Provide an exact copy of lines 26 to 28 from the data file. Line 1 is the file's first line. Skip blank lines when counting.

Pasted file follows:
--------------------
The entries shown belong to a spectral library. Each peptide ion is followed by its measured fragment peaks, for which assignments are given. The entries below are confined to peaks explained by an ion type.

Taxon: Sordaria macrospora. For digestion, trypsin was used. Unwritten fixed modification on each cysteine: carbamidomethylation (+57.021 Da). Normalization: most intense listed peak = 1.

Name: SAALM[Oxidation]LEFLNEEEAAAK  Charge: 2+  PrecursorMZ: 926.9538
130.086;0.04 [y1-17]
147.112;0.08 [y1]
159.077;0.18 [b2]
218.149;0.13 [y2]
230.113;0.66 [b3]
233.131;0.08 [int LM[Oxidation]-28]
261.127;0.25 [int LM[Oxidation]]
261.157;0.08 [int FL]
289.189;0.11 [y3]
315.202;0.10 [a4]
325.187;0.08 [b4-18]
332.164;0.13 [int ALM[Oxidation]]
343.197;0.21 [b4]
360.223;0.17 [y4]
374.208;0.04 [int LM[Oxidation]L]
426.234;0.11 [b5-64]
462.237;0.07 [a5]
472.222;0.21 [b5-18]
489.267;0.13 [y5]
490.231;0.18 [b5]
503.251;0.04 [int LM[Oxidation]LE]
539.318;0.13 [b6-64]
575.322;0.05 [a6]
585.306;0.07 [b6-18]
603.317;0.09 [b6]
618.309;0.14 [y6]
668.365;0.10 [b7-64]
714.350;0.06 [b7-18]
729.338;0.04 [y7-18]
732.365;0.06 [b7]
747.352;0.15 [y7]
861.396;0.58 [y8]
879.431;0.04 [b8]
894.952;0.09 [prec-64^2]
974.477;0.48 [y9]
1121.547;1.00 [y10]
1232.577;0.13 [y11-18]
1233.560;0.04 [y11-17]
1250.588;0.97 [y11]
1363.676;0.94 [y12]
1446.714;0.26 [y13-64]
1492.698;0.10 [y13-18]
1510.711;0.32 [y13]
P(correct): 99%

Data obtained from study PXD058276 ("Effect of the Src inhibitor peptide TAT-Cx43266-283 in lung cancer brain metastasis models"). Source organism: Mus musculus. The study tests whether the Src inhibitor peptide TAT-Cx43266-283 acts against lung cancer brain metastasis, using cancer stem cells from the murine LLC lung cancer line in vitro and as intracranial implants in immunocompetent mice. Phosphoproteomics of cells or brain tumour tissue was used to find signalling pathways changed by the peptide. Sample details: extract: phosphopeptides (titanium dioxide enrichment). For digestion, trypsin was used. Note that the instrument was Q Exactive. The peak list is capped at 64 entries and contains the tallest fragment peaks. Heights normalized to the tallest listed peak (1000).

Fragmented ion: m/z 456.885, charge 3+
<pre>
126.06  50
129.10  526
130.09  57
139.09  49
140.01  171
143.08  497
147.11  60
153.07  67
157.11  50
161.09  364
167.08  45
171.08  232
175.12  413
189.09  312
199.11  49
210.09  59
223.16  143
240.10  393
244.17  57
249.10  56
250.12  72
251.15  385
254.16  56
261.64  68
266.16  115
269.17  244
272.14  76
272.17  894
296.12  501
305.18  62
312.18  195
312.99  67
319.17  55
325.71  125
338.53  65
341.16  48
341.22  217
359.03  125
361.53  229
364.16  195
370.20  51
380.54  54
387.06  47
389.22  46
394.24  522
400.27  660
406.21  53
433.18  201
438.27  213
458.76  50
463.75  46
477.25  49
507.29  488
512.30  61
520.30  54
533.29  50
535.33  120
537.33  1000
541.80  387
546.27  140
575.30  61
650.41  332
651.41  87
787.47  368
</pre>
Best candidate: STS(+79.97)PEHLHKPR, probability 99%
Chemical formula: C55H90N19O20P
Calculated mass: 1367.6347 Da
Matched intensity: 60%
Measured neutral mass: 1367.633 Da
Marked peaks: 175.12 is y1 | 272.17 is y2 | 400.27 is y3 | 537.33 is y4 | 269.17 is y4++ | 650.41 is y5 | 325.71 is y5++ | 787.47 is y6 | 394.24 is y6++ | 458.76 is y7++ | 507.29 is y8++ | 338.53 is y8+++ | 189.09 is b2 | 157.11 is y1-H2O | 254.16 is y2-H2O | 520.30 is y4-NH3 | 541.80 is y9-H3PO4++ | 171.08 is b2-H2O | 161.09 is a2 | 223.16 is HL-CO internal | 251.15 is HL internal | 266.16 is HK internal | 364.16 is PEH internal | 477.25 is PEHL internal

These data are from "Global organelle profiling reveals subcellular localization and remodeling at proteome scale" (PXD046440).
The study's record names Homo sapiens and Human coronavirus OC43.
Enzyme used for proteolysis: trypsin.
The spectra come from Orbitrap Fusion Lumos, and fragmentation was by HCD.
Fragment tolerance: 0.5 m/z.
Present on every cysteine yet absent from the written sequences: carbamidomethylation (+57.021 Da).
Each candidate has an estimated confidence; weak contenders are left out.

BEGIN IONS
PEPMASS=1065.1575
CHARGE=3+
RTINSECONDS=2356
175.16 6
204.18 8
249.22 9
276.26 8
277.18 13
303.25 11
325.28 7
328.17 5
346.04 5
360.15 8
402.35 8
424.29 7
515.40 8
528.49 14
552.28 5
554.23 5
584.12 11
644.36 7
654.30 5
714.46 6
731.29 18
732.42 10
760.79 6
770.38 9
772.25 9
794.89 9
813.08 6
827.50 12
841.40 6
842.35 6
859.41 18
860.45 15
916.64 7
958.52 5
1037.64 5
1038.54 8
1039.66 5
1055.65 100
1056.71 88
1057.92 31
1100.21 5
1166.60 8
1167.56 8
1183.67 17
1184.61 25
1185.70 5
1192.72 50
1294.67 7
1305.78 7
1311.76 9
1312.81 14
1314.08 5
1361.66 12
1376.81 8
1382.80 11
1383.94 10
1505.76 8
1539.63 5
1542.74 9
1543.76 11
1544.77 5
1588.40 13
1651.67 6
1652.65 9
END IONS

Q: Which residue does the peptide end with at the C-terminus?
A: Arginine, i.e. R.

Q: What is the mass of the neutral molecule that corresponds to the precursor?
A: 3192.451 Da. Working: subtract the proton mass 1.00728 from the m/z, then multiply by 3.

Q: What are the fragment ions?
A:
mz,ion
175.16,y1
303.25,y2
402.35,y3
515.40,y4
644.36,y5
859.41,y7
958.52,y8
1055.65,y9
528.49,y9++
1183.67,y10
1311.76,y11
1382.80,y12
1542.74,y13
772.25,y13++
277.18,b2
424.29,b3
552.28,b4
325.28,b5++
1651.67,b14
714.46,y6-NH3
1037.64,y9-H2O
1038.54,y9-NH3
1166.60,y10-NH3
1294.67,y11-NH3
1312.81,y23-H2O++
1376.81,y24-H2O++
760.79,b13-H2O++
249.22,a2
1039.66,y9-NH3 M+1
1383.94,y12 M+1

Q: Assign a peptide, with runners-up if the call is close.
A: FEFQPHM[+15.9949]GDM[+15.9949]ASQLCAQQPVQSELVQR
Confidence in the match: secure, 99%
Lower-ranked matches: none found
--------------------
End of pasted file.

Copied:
575.322;0.05 [a6]
585.306;0.07 [b6-18]
603.317;0.09 [b6]